With the July 31 trade deadline nearing and far back in the NL wild-card race, the Mets now start a 10-game trip, and there's no telling whether veterans such as Jay Bruce and Lucas Duda will remain on the team when it returns to Citi Field.
Marcus Semien and Khris Davis also homered for Oakland, helping Bob Melvin post his 999th victory as a big league manager. Semien connected on the sixth pitch of the game, and Davis hit his 28th home run in the fourth.
Michael Conforto hit his 19th homer of the season and fifth of the Mets' 6-4 homestand that followed the All-Star break.
Oakland led 2-1 when Chapman opened the fifth with a double and moved up on a wild pitch by Rafael Montero (1-7). But with no outs, Chapman wandered too far from third base and was picked off by catcher Rene Rivera.
After the Mets tied it on an RBI grounder by Jose Reyes, Chapman launched a drive with two outs in the seventh. Chapman showed pop in the minors, and has homered four times since making his major league debut last month, including a drive Saturday night.
The Athletics made another mistake on the bases in the ninth when Jed Lowrie tried to steal second — with pinch-runner Rajai Davis already there, resulting in an out.
Rookie Daniel Gossett (2-5) gave up two runs and five hits in six innings. He snagged a line drive by Curtis Granderson just above his head in the fifth, preserving Oakland's one-run lead.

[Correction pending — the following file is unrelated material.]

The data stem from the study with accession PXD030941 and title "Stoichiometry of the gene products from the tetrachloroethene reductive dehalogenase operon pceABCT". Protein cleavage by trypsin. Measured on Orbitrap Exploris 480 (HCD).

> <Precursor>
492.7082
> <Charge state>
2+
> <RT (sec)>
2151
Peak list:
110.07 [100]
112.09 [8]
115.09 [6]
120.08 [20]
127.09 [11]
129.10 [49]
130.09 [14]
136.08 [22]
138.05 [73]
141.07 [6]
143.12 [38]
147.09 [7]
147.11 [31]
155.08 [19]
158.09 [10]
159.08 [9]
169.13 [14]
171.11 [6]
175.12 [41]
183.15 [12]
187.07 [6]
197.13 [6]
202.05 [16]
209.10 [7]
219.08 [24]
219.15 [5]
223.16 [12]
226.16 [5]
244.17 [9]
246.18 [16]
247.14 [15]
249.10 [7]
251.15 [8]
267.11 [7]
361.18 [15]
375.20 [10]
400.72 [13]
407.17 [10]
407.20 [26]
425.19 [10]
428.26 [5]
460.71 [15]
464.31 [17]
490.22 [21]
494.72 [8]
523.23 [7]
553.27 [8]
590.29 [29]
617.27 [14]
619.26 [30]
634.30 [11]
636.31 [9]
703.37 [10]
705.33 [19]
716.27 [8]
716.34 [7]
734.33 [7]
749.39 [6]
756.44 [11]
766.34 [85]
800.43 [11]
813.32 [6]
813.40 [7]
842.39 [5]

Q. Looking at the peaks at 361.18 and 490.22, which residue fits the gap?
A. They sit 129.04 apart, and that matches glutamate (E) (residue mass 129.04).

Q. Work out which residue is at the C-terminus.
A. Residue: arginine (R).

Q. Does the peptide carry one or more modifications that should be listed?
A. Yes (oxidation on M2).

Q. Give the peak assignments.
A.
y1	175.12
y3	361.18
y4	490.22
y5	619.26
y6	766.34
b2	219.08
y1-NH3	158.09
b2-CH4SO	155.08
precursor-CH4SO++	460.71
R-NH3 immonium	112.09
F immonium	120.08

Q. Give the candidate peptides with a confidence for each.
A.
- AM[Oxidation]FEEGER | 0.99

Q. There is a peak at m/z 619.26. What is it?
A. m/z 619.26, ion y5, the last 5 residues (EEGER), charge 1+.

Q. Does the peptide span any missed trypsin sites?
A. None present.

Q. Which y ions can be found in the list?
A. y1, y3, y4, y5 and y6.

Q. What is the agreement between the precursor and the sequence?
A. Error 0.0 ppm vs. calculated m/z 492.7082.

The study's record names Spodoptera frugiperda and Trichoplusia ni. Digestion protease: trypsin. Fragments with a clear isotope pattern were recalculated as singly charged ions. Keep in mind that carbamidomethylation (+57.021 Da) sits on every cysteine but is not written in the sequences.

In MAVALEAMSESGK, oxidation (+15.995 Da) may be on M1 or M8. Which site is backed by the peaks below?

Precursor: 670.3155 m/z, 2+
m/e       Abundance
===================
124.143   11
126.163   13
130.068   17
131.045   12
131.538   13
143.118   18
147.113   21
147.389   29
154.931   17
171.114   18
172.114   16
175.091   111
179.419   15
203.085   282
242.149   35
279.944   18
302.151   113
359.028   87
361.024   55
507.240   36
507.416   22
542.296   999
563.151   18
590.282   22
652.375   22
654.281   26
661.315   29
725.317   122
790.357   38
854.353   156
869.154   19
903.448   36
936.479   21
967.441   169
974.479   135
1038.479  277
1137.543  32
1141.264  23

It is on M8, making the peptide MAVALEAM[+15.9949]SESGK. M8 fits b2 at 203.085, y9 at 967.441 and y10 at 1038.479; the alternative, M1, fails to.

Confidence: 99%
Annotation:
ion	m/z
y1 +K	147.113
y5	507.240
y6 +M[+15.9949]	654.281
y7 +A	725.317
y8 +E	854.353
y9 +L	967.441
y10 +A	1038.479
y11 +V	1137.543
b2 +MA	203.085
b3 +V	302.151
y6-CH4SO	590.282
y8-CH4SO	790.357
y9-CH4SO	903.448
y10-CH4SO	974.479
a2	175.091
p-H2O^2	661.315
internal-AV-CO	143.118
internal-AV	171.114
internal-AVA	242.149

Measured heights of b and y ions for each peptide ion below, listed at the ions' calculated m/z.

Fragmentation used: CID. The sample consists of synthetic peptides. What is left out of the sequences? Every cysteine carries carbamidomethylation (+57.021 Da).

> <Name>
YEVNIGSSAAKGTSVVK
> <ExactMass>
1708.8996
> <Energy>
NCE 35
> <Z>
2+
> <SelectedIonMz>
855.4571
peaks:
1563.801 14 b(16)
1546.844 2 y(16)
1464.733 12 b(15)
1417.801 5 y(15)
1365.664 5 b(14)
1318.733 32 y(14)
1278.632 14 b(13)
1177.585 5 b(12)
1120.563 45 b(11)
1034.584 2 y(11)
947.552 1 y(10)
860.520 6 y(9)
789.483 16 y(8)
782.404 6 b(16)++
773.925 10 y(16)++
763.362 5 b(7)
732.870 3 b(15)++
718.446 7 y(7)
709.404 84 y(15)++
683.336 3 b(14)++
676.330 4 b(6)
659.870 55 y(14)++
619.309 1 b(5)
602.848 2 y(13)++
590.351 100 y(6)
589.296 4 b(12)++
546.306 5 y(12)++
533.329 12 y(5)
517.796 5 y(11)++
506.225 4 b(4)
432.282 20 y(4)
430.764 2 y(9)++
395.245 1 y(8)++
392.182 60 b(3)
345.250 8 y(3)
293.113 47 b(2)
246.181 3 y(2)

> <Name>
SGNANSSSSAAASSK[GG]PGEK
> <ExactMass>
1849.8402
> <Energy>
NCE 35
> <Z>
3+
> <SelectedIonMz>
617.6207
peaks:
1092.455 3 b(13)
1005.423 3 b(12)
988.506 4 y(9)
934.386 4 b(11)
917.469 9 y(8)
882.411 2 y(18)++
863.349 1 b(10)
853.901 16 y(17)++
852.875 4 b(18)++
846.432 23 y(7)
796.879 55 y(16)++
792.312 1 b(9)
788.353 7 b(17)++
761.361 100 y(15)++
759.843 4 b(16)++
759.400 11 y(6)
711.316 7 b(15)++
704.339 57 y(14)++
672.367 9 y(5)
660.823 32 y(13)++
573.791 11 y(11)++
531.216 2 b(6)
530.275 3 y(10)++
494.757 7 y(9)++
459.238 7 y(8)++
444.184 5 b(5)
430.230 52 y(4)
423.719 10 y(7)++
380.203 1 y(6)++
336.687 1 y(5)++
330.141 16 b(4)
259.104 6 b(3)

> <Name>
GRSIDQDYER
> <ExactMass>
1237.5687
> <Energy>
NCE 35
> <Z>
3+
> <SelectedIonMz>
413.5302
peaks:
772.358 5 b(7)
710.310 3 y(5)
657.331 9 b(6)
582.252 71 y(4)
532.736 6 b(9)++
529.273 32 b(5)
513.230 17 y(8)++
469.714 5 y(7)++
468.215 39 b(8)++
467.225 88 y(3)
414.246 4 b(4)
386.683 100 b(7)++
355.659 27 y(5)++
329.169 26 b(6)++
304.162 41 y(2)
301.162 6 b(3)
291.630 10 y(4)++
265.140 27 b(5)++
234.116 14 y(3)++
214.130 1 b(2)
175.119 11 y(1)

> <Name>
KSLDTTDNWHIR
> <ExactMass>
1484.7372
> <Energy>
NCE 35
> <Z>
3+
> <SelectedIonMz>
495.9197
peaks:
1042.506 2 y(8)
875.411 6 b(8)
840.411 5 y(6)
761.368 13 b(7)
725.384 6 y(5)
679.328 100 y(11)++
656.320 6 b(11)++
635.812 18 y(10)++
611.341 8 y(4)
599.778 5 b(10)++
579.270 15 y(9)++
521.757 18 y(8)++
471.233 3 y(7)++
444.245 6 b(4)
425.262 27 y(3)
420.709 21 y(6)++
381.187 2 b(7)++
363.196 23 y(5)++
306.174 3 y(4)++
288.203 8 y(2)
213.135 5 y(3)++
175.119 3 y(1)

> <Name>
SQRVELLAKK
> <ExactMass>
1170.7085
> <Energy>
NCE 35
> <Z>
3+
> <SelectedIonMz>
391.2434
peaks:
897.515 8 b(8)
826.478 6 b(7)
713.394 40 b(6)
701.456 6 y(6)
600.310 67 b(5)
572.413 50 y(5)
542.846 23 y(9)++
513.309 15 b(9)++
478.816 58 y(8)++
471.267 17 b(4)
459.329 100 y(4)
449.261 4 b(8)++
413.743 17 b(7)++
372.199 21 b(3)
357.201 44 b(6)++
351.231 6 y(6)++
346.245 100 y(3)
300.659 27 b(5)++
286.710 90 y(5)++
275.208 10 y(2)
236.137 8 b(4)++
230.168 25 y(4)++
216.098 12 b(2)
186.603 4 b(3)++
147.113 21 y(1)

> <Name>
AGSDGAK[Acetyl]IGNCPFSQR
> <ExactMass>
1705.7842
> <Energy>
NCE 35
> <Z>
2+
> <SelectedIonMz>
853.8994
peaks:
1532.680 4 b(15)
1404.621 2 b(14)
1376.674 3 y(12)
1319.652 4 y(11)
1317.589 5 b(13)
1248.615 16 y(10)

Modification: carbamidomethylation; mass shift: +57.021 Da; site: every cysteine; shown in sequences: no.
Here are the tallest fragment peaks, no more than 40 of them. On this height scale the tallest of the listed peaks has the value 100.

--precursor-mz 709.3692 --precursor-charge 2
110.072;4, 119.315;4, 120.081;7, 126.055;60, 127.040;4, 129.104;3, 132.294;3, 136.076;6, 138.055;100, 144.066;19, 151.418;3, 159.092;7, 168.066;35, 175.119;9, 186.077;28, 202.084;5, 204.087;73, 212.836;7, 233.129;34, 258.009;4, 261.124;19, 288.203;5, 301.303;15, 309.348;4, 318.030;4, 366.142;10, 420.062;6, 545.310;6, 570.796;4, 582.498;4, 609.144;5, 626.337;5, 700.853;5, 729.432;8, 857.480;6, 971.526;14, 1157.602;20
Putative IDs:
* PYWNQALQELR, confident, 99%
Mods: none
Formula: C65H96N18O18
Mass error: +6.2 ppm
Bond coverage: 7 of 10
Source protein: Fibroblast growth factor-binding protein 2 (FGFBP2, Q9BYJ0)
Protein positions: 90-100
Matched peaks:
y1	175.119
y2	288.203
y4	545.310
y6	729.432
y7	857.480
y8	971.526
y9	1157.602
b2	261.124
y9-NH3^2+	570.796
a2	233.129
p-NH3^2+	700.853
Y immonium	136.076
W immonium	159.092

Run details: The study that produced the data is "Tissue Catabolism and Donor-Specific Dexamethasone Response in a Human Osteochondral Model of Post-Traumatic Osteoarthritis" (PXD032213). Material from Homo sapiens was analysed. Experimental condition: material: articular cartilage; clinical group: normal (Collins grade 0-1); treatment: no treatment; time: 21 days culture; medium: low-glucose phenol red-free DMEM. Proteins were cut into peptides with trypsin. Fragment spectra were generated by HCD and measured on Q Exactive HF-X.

Santiago Casilla, a possible trade target in the next two weeks, worked the ninth for his 16th save in 21 chances. After Wilmer Flores singled with one out, pinch-hitter Yoenis Cespedes hit a flyball that got fans hollering it might leave the park, but it was caught way short of the warning track.
The A's improved to 3-10 in interleague play, still the worst mark in the majors. The start of the game was delayed 61 minutes because of rain.
Despite the defeat, it was not a total loss for Montero. He was 0 for 28 at the plate in his major league career before lining a two-out single in the fifth. He broke into a big smile and the ball was thrown into the Mets dugout for safekeeping.
Montero then scampered to third when Conforto struck out on a wild pitch that bounced toward the New York bench. Granderson's bid for a tying hit was caught by the right-handed Gossett, who took off his glove, rotated his left shoulder to work out a kink, spit, tilted his hat and shook his head as he slowly walked off the mound.
Athletics: Righty reliever Ryan Dull (strained knee) could rejoin the A's for the finale of the upcoming four-game series in Toronto. ... 1B Ryon Healy didn't start for the second straight game after getting hit in the head by a bad hop Friday.
Mets: Cespedes and INF Asdrubal Cabrera didn't start, with manager Terry Collins saying the veterans told him they could use a day off.
Athletics: RHP Chris Smith (0-0, 2.77 ERA) starts in Toronto vs. LHP Francisco Liriano (5-5, 6.15). Smith made his first major league start earlier this month at age 36.
Mets: RHP Jacob deGrom (11-3, 3.37) has won seven straight starts. He has a 1.51 ERA in that span, striking out 50 and walking 10. He'll face Padres LHP Clayton Richard (5-10, 5.35).
NEW YORK -- Wilmer Flores hit a solo home run with two outs in the bottom of the ninth inning, and the New York Mets rallied from an early five-run deficit to beat the Oakland Athletics 6-5 Saturday night for their fourth consecutive victory.